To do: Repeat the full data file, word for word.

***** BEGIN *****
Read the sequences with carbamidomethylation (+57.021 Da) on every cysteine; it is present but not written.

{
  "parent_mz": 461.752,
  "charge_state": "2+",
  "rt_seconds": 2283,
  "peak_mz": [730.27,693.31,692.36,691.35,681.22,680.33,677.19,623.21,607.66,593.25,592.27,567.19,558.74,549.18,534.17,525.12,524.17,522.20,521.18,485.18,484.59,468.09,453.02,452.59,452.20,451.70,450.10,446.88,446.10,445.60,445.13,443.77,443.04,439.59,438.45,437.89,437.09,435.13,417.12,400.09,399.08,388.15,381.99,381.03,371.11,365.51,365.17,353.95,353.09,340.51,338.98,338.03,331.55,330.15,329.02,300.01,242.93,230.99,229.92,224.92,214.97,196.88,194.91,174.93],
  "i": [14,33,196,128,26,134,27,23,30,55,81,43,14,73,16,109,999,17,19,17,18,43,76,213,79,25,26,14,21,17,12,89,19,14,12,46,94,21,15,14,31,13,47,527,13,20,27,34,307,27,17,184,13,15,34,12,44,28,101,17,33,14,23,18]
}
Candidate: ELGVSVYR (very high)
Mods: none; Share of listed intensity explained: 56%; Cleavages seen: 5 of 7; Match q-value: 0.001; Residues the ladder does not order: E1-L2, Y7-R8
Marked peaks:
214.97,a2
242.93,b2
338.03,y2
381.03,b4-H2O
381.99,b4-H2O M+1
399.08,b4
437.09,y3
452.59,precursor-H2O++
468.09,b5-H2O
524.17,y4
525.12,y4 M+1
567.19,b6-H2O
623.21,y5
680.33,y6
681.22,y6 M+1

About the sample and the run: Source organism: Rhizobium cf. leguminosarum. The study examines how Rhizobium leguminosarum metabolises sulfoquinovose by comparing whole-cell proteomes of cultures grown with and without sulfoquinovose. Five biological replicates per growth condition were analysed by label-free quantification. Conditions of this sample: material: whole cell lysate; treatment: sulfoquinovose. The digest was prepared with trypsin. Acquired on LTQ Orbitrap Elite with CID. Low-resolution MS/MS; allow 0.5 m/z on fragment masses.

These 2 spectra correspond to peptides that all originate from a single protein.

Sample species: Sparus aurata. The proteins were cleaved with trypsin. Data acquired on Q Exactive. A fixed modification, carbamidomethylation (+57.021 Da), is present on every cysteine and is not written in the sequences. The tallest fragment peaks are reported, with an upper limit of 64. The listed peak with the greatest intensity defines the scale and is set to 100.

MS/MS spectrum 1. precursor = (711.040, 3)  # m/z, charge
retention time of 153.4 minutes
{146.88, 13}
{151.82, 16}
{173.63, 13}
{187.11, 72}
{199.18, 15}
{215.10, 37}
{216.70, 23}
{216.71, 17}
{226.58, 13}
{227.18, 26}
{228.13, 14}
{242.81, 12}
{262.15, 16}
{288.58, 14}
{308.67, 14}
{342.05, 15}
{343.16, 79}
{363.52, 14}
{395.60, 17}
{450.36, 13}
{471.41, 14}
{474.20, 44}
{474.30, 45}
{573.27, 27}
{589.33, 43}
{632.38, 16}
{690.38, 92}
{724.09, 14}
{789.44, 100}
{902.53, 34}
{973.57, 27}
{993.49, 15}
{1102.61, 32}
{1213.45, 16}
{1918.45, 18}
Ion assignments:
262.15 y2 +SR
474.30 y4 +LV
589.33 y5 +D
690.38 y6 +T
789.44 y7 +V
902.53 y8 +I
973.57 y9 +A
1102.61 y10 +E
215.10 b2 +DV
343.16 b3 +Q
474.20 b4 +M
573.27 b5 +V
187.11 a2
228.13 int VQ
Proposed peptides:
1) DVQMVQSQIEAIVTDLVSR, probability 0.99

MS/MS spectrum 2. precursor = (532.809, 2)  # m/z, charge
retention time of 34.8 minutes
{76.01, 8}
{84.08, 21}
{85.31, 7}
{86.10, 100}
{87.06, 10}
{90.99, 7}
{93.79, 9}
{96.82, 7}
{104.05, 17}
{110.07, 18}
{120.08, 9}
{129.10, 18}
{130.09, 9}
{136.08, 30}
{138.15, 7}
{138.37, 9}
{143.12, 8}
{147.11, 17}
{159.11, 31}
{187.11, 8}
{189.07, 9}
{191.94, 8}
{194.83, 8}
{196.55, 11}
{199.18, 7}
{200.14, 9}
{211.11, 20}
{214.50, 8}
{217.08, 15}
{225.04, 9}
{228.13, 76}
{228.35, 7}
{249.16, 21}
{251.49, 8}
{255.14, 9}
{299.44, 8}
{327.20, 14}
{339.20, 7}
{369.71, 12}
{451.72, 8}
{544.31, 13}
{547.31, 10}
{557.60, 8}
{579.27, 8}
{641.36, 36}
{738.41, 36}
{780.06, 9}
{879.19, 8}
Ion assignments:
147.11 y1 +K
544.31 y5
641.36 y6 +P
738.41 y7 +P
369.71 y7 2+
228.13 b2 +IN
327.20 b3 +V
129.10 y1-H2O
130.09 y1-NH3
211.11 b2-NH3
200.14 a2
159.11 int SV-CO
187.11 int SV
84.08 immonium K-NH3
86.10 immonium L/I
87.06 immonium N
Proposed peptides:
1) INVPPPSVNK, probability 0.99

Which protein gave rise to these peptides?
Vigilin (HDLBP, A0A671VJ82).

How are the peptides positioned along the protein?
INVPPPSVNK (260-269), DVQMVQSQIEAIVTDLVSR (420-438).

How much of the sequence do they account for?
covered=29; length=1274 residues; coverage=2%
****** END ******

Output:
Read the sequences with carbamidomethylation (+57.021 Da) on every cysteine; it is present but not written.

{
  "parent_mz": 461.752,
  "charge_state": "2+",
  "rt_seconds": 2283,
  "peak_mz": [730.27,693.31,692.36,691.35,681.22,680.33,677.19,623.21,607.66,593.25,592.27,567.19,558.74,549.18,534.17,525.12,524.17,522.20,521.18,485.18,484.59,468.09,453.02,452.59,452.20,451.70,450.10,446.88,446.10,445.60,445.13,443.77,443.04,439.59,438.45,437.89,437.09,435.13,417.12,400.09,399.08,388.15,381.99,381.03,371.11,365.51,365.17,353.95,353.09,340.51,338.98,338.03,331.55,330.15,329.02,300.01,242.93,230.99,229.92,224.92,214.97,196.88,194.91,174.93],
  "i": [14,33,196,128,26,134,27,23,30,55,81,43,14,73,16,109,999,17,19,17,18,43,76,213,79,25,26,14,21,17,12,89,19,14,12,46,94,21,15,14,31,13,47,527,13,20,27,34,307,27,17,184,13,15,34,12,44,28,101,17,33,14,23,18]
}
Candidate: ELGVSVYR (very high)
Mods: none; Share of listed intensity explained: 56%; Cleavages seen: 5 of 7; Match q-value: 0.001; Residues the ladder does not order: E1-L2, Y7-R8
Marked peaks:
214.97,a2
242.93,b2
338.03,y2
381.03,b4-H2O
381.99,b4-H2O M+1
399.08,b4
437.09,y3
452.59,precursor-H2O++
468.09,b5-H2O
524.17,y4
525.12,y4 M+1
567.19,b6-H2O
623.21,y5
680.33,y6
681.22,y6 M+1

About the sample and the run: Source organism: Rhizobium cf. leguminosarum. The study examines how Rhizobium leguminosarum metabolises sulfoquinovose by comparing whole-cell proteomes of cultures grown with and without sulfoquinovose. Five biological replicates per growth condition were analysed by label-free quantification. Conditions of this sample: material: whole cell lysate; treatment: sulfoquinovose. The digest was prepared with trypsin. Acquired on LTQ Orbitrap Elite with CID. Low-resolution MS/MS; allow 0.5 m/z on fragment masses.

These 2 spectra correspond to peptides that all originate from a single protein.

Sample species: Sparus aurata. The proteins were cleaved with trypsin. Data acquired on Q Exactive. A fixed modification, carbamidomethylation (+57.021 Da), is present on every cysteine and is not written in the sequences. The tallest fragment peaks are reported, with an upper limit of 64. The listed peak with the greatest intensity defines the scale and is set to 100.

MS/MS spectrum 1. precursor = (711.040, 3)  # m/z, charge
retention time of 153.4 minutes
{146.88, 13}
{151.82, 16}
{173.63, 13}
{187.11, 72}
{199.18, 15}
{215.10, 37}
{216.70, 23}
{216.71, 17}
{226.58, 13}
{227.18, 26}
{228.13, 14}
{242.81, 12}
{262.15, 16}
{288.58, 14}
{308.67, 14}
{342.05, 15}
{343.16, 79}
{363.52, 14}
{395.60, 17}
{450.36, 13}
{471.41, 14}
{474.20, 44}
{474.30, 45}
{573.27, 27}
{589.33, 43}
{632.38, 16}
{690.38, 92}
{724.09, 14}
{789.44, 100}
{902.53, 34}
{973.57, 27}
{993.49, 15}
{1102.61, 32}
{1213.45, 16}
{1918.45, 18}
Ion assignments:
262.15 y2 +SR
474.30 y4 +LV
589.33 y5 +D
690.38 y6 +T
789.44 y7 +V
902.53 y8 +I
973.57 y9 +A
1102.61 y10 +E
215.10 b2 +DV
343.16 b3 +Q
474.20 b4 +M
573.27 b5 +V
187.11 a2
228.13 int VQ
Proposed peptides:
1) DVQMVQSQIEAIVTDLVSR, probability 0.99

MS/MS spectrum 2. precursor = (532.809, 2)  # m/z, charge
retention time of 34.8 minutes
{76.01, 8}
{84.08, 21}
{85.31, 7}
{86.10, 100}
{87.06, 10}
{90.99, 7}
{93.79, 9}
{96.82, 7}
{104.05, 17}
{110.07, 18}
{120.08, 9}
{129.10, 18}
{130.09, 9}
{136.08, 30}
{138.15, 7}
{138.37, 9}
{143.12, 8}
{147.11, 17}
{159.11, 31}
{187.11, 8}
{189.07, 9}
{191.94, 8}
{194.83, 8}
{196.55, 11}
{199.18, 7}
{200.14, 9}
{211.11, 20}
{214.50, 8}
{217.08, 15}
{225.04, 9}
{228.13, 76}
{228.35, 7}
{249.16, 21}
{251.49, 8}
{255.14, 9}
{299.44, 8}
{327.20, 14}
{339.20, 7}
{369.71, 12}
{451.72, 8}
{544.31, 13}
{547.31, 10}
{557.60, 8}
{579.27, 8}
{641.36, 36}
{738.41, 36}
{780.06, 9}
{879.19, 8}
Ion assignments:
147.11 y1 +K
544.31 y5
641.36 y6 +P
738.41 y7 +P
369.71 y7 2+
228.13 b2 +IN
327.20 b3 +V
129.10 y1-H2O
130.09 y1-NH3
211.11 b2-NH3
200.14 a2
159.11 int SV-CO
187.11 int SV
84.08 immonium K-NH3
86.10 immonium L/I
87.06 immonium N
Proposed peptides:
1) INVPPPSVNK, probability 0.99

Which protein gave rise to these peptides?
Vigilin (HDLBP, A0A671VJ82).

How are the peptides positioned along the protein?
INVPPPSVNK (260-269), DVQMVQSQIEAIVTDLVSR (420-438).

How much of the sequence do they account for?
covered=29; length=1274 residues; coverage=2%